Zeph Lee at Last Has a Chance : At USC, It Was All Work and No Play

Times Staff Writer

Zeph Lee lives, in a beat-up silver and black practice uniform rather than that sparkling cardinal and gold, an untouted Raider rookie, which is still a step up on his last incarnation: Trojan bust.

A No. 9 draft pick, he moved up another notch Monday when the Raiders waived former Cowboy Chuck McSwain. McSwain had looked OK but didn't like the odds and asked to be excused early. Raider Coach Tom Flores gave him his wish, explaining it later in terms of how the rookies, Vance Mueller and Lee, have looked.

There is nothing wrong with the way Lee looks: tall (6-3), powerful (218), with speed that is rated behind Marcus Allen but ahead of Napoleon McCallum.

Like prototype USC tailbacks, he is handsome and well-spoken. The problem was that he rarely played tailback, or much of anything, prompting the question often asked here: What could have gone so wrong?

"That's a hard question to answer," Lee says. "The way I see it, at SC I pretty much did what I was told. It was just a matter of them putting me on the field and I couldn't control that. When I did play, I performed. The statistics proved that."

He had a 6.2 average as a junior, and touchdown runs of 94, 69 and 54 yards in his career.

He was also all but phased out as a junior, disappearing behind Fred Crutcher, also known as "Four-Yard Freddy," and ultimately the new recruits, Ryan Knight and Aaron Emanuel.

Lee? He was almost in double figures on the depth chart. The word was he wasn't tough enough. This is like saying of a singer, "He's all right, except for his voice."

"They probably told other people that," Lee says. "They never told me. If a guy has to kill himself in practice just so he can play, and the other guy gets to relax in practices, what do they expect? By the time I'd get on the field in games, I was all beaten up.

"My junior year, I thought rightfully I had won the job from Fred in spring practice, but Fred stayed the starter. I accepted it. I went in the first game in '84 and had a 94-yard run on my first play from scrimmage. Even taking that run away, I still gained more yards that Fred.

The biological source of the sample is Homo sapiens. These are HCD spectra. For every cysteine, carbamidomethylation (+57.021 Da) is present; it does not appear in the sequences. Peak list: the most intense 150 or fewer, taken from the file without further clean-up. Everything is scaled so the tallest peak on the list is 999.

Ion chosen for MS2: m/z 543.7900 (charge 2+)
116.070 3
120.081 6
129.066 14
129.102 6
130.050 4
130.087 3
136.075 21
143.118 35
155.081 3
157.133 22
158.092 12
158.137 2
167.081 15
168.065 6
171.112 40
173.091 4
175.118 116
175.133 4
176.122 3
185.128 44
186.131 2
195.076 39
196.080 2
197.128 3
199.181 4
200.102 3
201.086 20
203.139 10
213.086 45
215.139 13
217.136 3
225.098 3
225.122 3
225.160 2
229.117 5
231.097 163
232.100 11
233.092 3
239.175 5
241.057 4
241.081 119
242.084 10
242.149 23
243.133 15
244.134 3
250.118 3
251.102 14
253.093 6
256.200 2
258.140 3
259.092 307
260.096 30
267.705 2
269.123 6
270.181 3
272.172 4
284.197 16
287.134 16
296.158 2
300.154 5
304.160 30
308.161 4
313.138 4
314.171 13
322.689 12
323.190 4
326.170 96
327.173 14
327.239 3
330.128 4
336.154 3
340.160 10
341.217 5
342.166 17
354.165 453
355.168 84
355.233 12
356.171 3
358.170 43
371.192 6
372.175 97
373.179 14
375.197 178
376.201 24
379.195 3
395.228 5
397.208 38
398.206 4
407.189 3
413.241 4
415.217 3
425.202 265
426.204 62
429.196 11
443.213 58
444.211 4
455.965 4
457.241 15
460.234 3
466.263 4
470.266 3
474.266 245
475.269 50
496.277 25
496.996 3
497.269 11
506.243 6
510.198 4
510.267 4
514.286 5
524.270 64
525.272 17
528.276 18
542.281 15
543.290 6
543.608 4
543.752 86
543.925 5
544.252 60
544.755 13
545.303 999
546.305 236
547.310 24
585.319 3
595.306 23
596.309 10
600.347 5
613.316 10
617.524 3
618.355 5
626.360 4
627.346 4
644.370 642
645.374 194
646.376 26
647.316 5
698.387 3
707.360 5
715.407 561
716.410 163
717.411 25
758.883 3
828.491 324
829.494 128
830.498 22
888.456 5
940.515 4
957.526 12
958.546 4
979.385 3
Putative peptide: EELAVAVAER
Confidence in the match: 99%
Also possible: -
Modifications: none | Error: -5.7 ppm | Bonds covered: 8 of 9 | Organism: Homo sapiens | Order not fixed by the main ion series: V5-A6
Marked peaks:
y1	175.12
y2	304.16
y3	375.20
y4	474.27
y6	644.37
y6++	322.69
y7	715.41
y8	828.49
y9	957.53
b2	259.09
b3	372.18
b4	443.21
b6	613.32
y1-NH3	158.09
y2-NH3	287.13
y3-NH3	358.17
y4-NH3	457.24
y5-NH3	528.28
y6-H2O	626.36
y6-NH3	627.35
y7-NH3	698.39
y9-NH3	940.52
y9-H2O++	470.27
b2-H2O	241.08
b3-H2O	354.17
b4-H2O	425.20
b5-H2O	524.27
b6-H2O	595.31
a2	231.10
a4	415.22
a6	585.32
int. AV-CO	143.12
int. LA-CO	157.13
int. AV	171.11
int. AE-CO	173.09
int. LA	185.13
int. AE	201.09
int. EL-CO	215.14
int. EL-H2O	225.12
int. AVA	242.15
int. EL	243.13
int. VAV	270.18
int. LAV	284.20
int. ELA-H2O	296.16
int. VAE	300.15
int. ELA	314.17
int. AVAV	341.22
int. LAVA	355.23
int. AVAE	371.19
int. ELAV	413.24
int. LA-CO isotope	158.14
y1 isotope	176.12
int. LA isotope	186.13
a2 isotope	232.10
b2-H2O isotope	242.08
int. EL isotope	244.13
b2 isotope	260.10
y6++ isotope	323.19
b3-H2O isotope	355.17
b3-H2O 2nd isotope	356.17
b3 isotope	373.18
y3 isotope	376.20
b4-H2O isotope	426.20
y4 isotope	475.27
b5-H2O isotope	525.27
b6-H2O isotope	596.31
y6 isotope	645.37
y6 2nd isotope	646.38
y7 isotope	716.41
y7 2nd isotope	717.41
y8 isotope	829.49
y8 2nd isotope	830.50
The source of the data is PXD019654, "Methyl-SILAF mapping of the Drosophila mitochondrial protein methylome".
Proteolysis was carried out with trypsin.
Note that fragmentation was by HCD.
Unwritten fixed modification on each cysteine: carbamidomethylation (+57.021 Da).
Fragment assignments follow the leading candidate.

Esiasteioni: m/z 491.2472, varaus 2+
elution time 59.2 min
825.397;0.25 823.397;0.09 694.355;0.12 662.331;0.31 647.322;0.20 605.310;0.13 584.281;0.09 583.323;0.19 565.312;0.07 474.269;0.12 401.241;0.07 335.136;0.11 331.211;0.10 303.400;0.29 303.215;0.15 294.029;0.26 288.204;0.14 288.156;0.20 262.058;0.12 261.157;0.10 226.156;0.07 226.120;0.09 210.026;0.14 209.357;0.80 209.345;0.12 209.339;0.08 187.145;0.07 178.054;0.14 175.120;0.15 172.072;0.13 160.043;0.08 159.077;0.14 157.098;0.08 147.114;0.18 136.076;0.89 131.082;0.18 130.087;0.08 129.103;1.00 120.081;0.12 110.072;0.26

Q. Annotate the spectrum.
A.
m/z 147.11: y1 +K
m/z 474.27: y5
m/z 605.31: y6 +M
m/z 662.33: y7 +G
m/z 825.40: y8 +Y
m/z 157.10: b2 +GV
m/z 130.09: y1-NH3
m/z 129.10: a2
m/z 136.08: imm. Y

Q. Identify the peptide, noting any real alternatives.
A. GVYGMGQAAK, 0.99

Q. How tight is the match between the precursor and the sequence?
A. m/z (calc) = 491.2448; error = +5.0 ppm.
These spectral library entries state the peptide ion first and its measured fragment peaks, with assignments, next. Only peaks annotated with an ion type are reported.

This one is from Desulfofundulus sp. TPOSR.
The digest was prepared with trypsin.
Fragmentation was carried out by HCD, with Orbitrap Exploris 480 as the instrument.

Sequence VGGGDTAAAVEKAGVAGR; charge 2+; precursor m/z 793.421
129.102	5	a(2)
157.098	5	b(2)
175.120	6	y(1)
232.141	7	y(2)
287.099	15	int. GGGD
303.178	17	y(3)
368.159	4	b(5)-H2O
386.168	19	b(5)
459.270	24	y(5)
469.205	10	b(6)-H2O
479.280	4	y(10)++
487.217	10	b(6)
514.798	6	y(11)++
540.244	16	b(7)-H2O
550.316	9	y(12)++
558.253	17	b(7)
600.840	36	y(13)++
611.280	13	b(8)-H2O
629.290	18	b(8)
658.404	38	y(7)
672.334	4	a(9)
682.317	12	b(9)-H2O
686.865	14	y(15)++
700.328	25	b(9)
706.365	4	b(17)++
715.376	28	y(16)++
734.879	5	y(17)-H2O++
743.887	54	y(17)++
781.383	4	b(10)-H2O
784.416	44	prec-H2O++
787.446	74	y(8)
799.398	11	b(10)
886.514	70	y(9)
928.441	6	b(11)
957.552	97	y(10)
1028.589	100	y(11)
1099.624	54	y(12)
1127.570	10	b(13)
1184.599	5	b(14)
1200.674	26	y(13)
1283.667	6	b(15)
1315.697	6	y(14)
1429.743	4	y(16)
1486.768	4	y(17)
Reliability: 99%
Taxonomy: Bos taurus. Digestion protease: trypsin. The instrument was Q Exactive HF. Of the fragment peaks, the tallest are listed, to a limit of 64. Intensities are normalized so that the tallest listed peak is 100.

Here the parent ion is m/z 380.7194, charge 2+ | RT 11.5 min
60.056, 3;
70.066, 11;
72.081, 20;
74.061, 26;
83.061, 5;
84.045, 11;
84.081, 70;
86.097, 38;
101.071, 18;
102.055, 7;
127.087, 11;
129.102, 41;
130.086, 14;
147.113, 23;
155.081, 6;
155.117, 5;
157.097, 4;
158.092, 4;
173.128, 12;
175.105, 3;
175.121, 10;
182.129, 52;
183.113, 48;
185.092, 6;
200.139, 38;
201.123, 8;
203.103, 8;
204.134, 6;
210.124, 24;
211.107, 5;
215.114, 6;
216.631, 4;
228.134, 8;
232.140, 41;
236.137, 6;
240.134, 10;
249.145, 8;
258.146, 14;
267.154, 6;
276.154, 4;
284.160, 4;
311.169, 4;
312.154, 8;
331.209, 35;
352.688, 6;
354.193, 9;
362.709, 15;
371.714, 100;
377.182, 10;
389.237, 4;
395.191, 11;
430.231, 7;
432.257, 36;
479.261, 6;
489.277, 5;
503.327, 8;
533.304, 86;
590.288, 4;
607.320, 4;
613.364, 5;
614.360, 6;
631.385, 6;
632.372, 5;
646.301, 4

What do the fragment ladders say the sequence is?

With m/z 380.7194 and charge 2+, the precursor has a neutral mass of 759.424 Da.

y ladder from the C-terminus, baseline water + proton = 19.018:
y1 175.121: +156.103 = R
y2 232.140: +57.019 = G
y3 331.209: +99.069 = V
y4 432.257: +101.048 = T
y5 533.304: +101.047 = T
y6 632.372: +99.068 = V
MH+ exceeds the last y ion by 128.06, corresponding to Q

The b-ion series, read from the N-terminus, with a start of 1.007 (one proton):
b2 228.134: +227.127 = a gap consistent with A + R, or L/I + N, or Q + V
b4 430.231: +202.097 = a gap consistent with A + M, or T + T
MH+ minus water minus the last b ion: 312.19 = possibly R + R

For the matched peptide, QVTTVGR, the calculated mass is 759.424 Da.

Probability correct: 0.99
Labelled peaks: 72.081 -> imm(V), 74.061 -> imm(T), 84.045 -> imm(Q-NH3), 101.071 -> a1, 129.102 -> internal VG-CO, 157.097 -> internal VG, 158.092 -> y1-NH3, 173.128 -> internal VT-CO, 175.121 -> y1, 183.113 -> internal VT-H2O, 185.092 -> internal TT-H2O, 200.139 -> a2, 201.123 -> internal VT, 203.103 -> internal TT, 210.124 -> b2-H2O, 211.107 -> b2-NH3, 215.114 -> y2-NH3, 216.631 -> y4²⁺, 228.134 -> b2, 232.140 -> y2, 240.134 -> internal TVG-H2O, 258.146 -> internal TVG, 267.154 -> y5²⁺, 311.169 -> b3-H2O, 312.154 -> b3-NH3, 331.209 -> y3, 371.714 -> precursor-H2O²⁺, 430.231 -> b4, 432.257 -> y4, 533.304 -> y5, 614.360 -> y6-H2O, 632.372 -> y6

"The next game was a tougher one, against ASU. I only played a quarter and I still outgained Fred. By then I was beginning to question why couldn't I start?

"The next game I was injured. The rest of the year, I kept reading in the newspapers I was injured. I knew I was healthy. I have the doctor's word to prove it. It was the same injury Marcus played all his senior year with and won the Heisman Trophy, a pinched nerve.

"I talked to Coach (Ted) Tollner. He'd say, 'You're not up to tempo, you're not doing this.' It was never a straight answer until my senior year. Then he told me he had better abilities in his other backs. I kind of chuckled. Average-wise, I was still doing as well as any of them.

"I was never the type of guy to complain, go to the newspapers and boo-hoo it. I just waited around to see what happened. I always have been a USC person (Lee is a third cousin of the late Ricky Bell). I never wanted to do anything to hurt the school.

"I was happy to be drafted, number one, and I was happy to be drafted by the Raiders. They're a team that's reknown for picking people no one thinks much of and converting them into their type of players. They really didn't have much to go on. They didn't see too much of me the last two years.

"But I know I can be tough. I can catch. I can block, even if I have to improve in that. Whatever that rap was, I've proven it wrong so far in this camp."

Three backs disappeared in last week's first cutdown, but Lee whistled through, he says, without a worry. If an unkinder cut hits closer to home, an eventuality he says he has never considered, he'll deal with it.

What, him worry?

"If that was the case," he says, "I would have exploded at SC a long time ago.

"I graduated from the university I went to. I put in the time. It would have been even better academically if it had been separate from football, but I had both commitments.

"As far as looking for a job if I don't get to finish football, I really don't have any worries. I'm a working person. I'm not a lazy person."

Bob Buczkowski has returned, but he is not practicing. The Raiders sent him all the way to New Brunswick, N.J., to see Dr. Joseph Zawadsky, who operated successfully on Bill Pickel's back.

Said Buczkowski: "He said it was a deteriorating disc. I guess the disc is pressing on a nerve and causing pain, from what I hear. I know the pain's there."

Buczkowski is getting injections--"I can't count 'em all . . . mylocaine, xylocaine, cortisone, I don't know, I just take 'em. Sometimes they help, sometimes they don't.

"We're just going to see how it works and go from there. If I have to have an operation, hopefully, it'll be after the season, so I'll get a chance to contribute and learn the system."

Raider Notes

Is depth at defensive end suddenly a problem? Ex-49er Fred Dean reportedly doesn't like the deal struck by the Raiders and his agent, in which his $125,000 reporting bonus would be added to his salary, collectible only if he makes the team. Dean is still thinking it over. . . . Randell Webster, the 11th-round draft choice from Southwestern Oklahoma apparently left for home in the early hours on the morning. Tom Flores: "You see young football players from a small school who maybe get overwhelmed. Maybe he just got homesick. It's unfortunate. We felt he had some talent." . . . The holdout of guard Charley Hannah continues. Flores says the two sides are close.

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